NASA Lunar observation craft hit by meteoroid
In an extremely unlikely sequence of events, a camera on a NASA machine equipped with three cameras was struck by a meteorologist compiling an image, researchers determined. The Lunar Reconnaissance Orbiter called RSO was reached in 2014.
The researchers noticed that something was wrong when the ship taking pictures of the surface of the moon sent a strange image to the earth. The spacecraft is in orbit, so it takes images from one line at a time to adjust the motion and uses thousands of images online to compile a complete image.
The strange image that the RPG has returned to Earth after being struck by a meteorologist. Photo: NASA
The images are usually very detailed and high quality, so when the researchers got the unusual picture above, they began to work on what went wrong. Altering the image can be seen in light waves of the photo that are more serious in the center of the photo.
The researchers determined that the camera used to take the picture would be affected by something directly, possibly a meteorologist, when taking the photo. The researchers tested the cameras under turbulent conditions to ensure that take-off and launch would not have any detrimental effect on them. Using the same simulation used to test the cameras before takeoff, they have been tested under different conditions to try to reproduce the photo they had received from space, according to NASA.
A bullet hole – a small stone of the universe passed through our solar system. Glad to have lost his helmet. Pic.twitter.com/iBHFVfp1p8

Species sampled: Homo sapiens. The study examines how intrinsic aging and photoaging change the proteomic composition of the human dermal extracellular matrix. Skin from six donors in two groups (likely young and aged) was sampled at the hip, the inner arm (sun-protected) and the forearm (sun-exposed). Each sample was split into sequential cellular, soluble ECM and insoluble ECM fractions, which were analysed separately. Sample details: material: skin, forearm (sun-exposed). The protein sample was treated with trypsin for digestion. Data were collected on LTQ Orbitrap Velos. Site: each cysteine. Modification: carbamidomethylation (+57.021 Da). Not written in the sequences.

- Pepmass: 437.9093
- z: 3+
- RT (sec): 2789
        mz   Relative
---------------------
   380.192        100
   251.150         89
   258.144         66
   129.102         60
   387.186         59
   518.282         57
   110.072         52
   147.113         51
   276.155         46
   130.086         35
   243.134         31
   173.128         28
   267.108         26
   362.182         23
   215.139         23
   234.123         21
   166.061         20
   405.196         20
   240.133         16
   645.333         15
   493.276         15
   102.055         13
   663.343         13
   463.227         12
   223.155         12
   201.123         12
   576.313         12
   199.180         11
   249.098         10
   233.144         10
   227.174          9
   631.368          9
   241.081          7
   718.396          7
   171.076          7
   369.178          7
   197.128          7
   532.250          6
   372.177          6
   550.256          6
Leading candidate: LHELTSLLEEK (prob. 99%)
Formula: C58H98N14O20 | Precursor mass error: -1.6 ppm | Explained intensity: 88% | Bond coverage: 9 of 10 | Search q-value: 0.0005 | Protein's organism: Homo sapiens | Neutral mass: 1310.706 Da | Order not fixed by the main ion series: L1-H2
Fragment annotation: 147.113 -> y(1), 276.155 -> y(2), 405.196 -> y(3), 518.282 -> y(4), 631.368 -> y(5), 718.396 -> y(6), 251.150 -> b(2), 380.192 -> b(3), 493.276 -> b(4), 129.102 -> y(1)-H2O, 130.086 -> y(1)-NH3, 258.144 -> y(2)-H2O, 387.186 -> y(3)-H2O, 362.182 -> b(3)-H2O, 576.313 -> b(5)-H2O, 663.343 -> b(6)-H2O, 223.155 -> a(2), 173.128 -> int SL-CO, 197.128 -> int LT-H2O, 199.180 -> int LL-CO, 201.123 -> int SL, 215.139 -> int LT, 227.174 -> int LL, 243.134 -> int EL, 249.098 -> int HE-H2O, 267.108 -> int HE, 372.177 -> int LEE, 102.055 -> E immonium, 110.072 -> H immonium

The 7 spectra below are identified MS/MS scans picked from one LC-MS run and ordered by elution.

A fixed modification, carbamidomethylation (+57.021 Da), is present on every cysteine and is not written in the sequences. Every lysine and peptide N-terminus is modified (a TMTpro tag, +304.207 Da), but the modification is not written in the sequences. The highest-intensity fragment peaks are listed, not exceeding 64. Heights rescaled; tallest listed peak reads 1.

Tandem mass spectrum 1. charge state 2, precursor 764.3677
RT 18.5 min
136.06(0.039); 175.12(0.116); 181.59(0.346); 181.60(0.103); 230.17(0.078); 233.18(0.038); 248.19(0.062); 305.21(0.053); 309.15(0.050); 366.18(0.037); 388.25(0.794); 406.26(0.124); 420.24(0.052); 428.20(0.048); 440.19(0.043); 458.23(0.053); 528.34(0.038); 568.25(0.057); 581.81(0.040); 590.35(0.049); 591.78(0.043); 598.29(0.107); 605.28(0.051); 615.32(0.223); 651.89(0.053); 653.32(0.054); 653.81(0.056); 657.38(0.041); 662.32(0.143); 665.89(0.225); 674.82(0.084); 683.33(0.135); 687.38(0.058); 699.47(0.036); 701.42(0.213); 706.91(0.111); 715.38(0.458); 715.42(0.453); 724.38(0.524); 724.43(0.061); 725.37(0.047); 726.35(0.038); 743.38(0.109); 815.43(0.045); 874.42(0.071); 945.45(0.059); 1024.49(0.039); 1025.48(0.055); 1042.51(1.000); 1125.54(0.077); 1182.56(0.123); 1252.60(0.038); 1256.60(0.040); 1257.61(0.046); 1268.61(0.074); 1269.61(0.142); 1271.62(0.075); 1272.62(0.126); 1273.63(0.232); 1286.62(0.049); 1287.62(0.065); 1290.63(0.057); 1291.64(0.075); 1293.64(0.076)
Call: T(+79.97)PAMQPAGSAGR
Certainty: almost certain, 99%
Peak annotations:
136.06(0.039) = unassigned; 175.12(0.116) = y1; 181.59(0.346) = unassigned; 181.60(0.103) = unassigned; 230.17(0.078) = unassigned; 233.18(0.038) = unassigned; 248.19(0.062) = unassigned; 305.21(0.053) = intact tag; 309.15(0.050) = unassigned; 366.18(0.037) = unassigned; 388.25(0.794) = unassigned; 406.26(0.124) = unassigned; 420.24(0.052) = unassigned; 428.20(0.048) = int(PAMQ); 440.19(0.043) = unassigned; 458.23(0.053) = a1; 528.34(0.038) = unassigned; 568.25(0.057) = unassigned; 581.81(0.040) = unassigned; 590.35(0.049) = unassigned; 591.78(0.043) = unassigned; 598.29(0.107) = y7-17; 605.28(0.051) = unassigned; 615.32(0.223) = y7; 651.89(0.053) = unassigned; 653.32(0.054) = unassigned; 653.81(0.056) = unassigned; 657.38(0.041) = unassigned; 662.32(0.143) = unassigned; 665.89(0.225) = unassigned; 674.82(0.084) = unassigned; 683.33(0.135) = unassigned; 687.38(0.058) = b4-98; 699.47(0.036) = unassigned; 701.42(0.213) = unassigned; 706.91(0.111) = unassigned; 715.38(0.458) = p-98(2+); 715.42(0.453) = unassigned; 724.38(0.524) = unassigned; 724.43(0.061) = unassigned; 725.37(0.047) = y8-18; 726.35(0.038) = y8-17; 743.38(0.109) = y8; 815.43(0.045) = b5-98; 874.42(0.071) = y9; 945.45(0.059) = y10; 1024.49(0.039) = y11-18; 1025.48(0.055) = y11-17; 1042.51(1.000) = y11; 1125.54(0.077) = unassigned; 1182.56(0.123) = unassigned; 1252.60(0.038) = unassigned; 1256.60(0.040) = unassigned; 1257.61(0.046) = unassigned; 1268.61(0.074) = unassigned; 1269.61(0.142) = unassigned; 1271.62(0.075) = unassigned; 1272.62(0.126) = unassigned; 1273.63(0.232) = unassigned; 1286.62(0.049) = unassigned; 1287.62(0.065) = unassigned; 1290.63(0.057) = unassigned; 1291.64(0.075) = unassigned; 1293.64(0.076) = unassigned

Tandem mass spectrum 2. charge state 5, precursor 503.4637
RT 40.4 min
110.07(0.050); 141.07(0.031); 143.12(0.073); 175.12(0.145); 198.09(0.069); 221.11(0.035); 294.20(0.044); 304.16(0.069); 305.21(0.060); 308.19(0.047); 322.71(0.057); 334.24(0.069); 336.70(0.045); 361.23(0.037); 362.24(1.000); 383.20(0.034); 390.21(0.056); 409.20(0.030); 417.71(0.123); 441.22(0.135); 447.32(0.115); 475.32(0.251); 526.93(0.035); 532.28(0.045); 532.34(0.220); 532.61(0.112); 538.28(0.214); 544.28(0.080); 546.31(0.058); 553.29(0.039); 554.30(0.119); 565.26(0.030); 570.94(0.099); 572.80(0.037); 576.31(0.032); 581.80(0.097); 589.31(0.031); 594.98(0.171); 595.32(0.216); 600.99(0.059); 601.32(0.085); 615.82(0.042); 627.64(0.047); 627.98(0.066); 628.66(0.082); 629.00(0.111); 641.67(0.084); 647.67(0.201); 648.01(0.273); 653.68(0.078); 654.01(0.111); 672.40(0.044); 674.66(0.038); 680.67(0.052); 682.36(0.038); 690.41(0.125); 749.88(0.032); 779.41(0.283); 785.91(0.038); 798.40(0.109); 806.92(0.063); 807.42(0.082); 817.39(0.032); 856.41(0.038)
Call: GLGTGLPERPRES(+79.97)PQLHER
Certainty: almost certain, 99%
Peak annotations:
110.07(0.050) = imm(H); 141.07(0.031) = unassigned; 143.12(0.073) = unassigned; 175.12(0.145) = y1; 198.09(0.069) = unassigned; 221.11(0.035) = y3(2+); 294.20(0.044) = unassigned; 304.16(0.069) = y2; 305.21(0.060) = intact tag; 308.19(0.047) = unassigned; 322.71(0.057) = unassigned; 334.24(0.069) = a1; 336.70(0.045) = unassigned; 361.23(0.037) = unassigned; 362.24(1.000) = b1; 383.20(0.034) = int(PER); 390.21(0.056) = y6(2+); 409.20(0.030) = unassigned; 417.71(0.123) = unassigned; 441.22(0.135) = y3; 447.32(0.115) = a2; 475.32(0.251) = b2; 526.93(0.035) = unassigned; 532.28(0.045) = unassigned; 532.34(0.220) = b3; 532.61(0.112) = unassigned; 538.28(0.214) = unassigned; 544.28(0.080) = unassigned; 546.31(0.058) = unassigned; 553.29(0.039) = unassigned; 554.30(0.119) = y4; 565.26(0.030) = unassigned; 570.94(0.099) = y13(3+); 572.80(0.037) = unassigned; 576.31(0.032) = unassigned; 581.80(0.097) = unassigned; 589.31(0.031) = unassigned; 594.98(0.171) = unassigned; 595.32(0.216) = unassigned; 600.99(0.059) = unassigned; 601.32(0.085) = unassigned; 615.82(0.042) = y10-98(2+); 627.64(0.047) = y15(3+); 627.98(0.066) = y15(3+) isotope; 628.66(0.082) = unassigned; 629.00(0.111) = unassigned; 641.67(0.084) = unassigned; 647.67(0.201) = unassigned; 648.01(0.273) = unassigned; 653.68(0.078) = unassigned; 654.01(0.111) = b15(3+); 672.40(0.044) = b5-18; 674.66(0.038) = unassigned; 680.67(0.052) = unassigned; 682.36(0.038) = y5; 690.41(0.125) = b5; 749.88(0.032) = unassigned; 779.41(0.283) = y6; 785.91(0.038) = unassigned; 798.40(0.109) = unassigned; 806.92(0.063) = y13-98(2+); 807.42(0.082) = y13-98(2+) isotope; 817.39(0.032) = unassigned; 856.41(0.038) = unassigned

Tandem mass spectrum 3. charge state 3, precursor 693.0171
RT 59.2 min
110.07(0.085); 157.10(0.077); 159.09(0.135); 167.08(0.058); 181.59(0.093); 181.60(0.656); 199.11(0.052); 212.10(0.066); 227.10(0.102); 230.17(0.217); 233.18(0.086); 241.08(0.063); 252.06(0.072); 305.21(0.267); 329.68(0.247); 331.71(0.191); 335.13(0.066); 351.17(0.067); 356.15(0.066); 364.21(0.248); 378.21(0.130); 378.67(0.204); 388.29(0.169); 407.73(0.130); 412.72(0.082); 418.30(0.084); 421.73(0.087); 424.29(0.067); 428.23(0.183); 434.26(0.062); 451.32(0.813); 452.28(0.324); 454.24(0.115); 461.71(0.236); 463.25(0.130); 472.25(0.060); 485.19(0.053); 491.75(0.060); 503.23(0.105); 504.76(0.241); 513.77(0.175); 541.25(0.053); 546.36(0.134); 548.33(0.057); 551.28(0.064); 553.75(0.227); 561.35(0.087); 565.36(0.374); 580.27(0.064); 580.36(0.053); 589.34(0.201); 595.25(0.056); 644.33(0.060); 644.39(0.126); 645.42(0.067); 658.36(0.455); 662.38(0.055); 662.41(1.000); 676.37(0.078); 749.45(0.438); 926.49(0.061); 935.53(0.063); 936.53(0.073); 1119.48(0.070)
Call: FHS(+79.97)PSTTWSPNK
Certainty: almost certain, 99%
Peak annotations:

– Chris Hadfield (@ Cmdr_Hadfield) April 29, 2013
What is a météoroute?
A meteorologist is about any piece of rock or iron that travels through space. They are smaller than asteroids and are generally small pieces that have broken the larger masses. Moons can also come off sometimes. When a meteorologist enters the atmosphere and breaks from Earth, it is called a meteor star or shot. They usually burn in the atmosphere, but if they do not, and just land on Earth, they are called meteorites.
This helped them determine the size of the meteorologist who also hit. He finally came to the conclusion that he was likely to size his head about half a hairpin and travel faster than a bullet is.
This event is so rare because the work only takes images in period brightness and even if it exceeds ten percent of that time image capture, according to Mark Robinson, principal investigator at the loom.
The RSO is still in space orbiting and gathering information because the event did not cause potential damage to the spacecraft or hindered it beyond the occasional photographic disturbance function.
“Given that the impact has not presented any technical problem to the health and safety of the instrument, the team only announce this as a fascinating example of how you can use the engineering data unexpectedly,” said John Keller, LRO A science project, according to NASA.
In 2013, an astronaut of the International Space Station Twitter a photo of the station a small hole in one of the solar panels of the station. The “bullet hole” that Canadian astronaut Chris Hadfield called was caused by a small meteor.
The ISS can navigate off the path of large asteroids if necessary, but we expect it to be hit with small space debris every few months, to Space.com a NASA spokesman. NASA scientists also spend time hunting large pieces of debris so that the ISS can prepare or move in a large amount of time if needed.